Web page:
Read: Pity Him Afterwards by Donald E. Westlake, 1964, no ISBN - just an LC catalog number.
I read about this in a reference book on mystery and detective fiction. The article referred to this as Westlake's last "hard-boiled idiom" novel in his own name. He then started writing hard-boiled books as Stark and Tucker Coe. Stark? Did you say Stark?
Crazy guy escapes insane asylum. Hitches a ride and kills the driver, escapes cops and kills elderly couple. Assumes first dead guy's identity and heads a few hundred miles away to a summer stock theater where the dead guy had an acting gig.
A young actor, Mel, shows up at summer stock hung-over and a day late. He mets everyone. Crazy guy is ingocnito with reader not knowing which actor's name he has assumed. Crazy guy kills and rapes a young lady in the house all actors are living in. Mel finds dead girl.
Police captain shows up. Captain is a summer worker like most people in the resort town. He is determined to solve the case without the help of the State Police. Investigation begins. Crazy guy is ecstatic at fooling everyone. Then kills a night watchman. Crazy guy gets worried. Captain gets worried. Mel gets worried but has boner for a stagehand chick.
Mel and chick get permission to go on lake and head to an island. Crazy guy kills another actor in the house with the idea of taking that guy's identity instead. Captain and crazy guy talk. Crazy guy gives self away. Crazy guy runs. Crazy guy jumps in lake. Crazy guy swims. Crazy guy gets on sailboat and kills naked lovers onboard. Crazy guy lands on island where Mel and girl are. Captain arrives in nick-of-time to kill Crazy Guy before Crazy Guy kills Mel.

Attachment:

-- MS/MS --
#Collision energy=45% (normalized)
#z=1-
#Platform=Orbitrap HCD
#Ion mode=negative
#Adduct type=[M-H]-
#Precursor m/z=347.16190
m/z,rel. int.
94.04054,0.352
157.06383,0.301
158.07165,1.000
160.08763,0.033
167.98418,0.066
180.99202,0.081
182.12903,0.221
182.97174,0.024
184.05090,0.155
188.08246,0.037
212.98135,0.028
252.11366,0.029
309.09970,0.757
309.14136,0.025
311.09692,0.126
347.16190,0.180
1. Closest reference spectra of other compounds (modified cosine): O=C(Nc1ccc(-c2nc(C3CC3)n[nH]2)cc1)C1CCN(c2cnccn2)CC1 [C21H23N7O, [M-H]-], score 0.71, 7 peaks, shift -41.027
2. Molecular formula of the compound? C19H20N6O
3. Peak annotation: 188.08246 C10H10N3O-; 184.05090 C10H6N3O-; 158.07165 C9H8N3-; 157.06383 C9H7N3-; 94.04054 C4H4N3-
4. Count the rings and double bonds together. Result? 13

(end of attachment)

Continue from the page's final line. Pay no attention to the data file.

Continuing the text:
Mainly told from the perspective of the three guys listed before. CG is a paranoid and convinces himself of his righteousness, or forgets his deeds, as psychic protection; at least according to his psychiatrist. Captain is actually a college prof. and his amateur skills are stretched. Captain blames those amateurish skills on the death of guy actor in house. Mel is mainly worried about having a job that summer to earn his Equity card and in scoring some action.
A psychological look at the killer. Not a procedural. "Pity him afterwards" refers to the pity people have for a man so mentally ill but who know be must captured or killed to stop him.
Pity was okay, nothing here that really grabbed my fancy. My expectations were too high but I am glad I read it. Westlake's description of towns and little insights into somewhat minor characters is evident in this earlier novel. I like that about his books. He doesn't have any wasted words and seemingly unimportant fluff keeps me interested.